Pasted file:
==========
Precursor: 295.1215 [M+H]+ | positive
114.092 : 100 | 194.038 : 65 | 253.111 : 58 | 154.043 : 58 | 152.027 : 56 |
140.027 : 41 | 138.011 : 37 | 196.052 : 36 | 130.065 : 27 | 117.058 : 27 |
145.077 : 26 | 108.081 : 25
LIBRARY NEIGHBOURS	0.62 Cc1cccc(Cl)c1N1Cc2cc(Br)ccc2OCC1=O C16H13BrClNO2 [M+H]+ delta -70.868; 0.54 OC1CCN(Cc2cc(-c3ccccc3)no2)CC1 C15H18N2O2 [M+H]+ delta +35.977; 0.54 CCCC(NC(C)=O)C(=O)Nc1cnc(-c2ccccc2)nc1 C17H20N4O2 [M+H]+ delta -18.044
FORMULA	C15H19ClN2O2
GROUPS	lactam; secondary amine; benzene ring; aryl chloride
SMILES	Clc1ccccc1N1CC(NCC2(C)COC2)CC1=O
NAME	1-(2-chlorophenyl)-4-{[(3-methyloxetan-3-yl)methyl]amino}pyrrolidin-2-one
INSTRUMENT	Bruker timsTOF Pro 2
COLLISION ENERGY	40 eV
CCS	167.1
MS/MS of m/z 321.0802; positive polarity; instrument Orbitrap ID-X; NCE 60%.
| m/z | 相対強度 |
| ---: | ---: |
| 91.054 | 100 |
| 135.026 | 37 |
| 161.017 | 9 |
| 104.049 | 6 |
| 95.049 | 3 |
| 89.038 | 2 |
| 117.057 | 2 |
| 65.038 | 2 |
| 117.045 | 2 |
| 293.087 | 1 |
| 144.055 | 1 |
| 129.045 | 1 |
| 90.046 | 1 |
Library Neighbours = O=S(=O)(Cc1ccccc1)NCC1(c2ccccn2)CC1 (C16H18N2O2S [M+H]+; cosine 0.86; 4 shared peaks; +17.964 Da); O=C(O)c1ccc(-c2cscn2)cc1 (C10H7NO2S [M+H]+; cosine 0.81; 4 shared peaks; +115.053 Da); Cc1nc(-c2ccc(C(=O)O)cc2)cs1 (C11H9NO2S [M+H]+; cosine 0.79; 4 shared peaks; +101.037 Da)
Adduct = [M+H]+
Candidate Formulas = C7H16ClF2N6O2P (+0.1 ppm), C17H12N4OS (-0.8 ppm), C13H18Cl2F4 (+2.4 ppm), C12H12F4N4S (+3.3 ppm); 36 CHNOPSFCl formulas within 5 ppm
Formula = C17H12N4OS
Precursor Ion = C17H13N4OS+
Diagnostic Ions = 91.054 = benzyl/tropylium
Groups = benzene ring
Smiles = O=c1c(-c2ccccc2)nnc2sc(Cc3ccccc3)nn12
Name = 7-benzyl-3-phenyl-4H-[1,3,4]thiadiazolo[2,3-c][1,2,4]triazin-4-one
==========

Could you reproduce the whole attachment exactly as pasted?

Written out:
Precursor: 295.1215 [M+H]+ | positive
114.092 : 100 | 194.038 : 65 | 253.111 : 58 | 154.043 : 58 | 152.027 : 56 |
140.027 : 41 | 138.011 : 37 | 196.052 : 36 | 130.065 : 27 | 117.058 : 27 |
145.077 : 26 | 108.081 : 25
LIBRARY NEIGHBOURS	0.62 Cc1cccc(Cl)c1N1Cc2cc(Br)ccc2OCC1=O C16H13BrClNO2 [M+H]+ delta -70.868; 0.54 OC1CCN(Cc2cc(-c3ccccc3)no2)CC1 C15H18N2O2 [M+H]+ delta +35.977; 0.54 CCCC(NC(C)=O)C(=O)Nc1cnc(-c2ccccc2)nc1 C17H20N4O2 [M+H]+ delta -18.044
FORMULA	C15H19ClN2O2
GROUPS	lactam; secondary amine; benzene ring; aryl chloride
SMILES	Clc1ccccc1N1CC(NCC2(C)COC2)CC1=O
NAME	1-(2-chlorophenyl)-4-{[(3-methyloxetan-3-yl)methyl]amino}pyrrolidin-2-one
INSTRUMENT	Bruker timsTOF Pro 2
COLLISION ENERGY	40 eV
CCS	167.1
MS/MS of m/z 321.0802; positive polarity; instrument Orbitrap ID-X; NCE 60%.
| m/z | 相対強度 |
| ---: | ---: |
| 91.054 | 100 |
| 135.026 | 37 |
| 161.017 | 9 |
| 104.049 | 6 |
| 95.049 | 3 |
| 89.038 | 2 |
| 117.057 | 2 |
| 65.038 | 2 |
| 117.045 | 2 |
| 293.087 | 1 |
| 144.055 | 1 |
| 129.045 | 1 |
| 90.046 | 1 |
Library Neighbours = O=S(=O)(Cc1ccccc1)NCC1(c2ccccn2)CC1 (C16H18N2O2S [M+H]+; cosine 0.86; 4 shared peaks; +17.964 Da); O=C(O)c1ccc(-c2cscn2)cc1 (C10H7NO2S [M+H]+; cosine 0.81; 4 shared peaks; +115.053 Da); Cc1nc(-c2ccc(C(=O)O)cc2)cs1 (C11H9NO2S [M+H]+; cosine 0.79; 4 shared peaks; +101.037 Da)
Adduct = [M+H]+
Candidate Formulas = C7H16ClF2N6O2P (+0.1 ppm), C17H12N4OS (-0.8 ppm), C13H18Cl2F4 (+2.4 ppm), C12H12F4N4S (+3.3 ppm); 36 CHNOPSFCl formulas within 5 ppm
Formula = C17H12N4OS
Precursor Ion = C17H13N4OS+
Diagnostic Ions = 91.054 = benzyl/tropylium
Groups = benzene ring
Smiles = O=c1c(-c2ccccc2)nnc2sc(Cc3ccccc3)nn12
Name = 7-benzyl-3-phenyl-4H-[1,3,4]thiadiazolo[2,3-c][1,2,4]triazin-4-one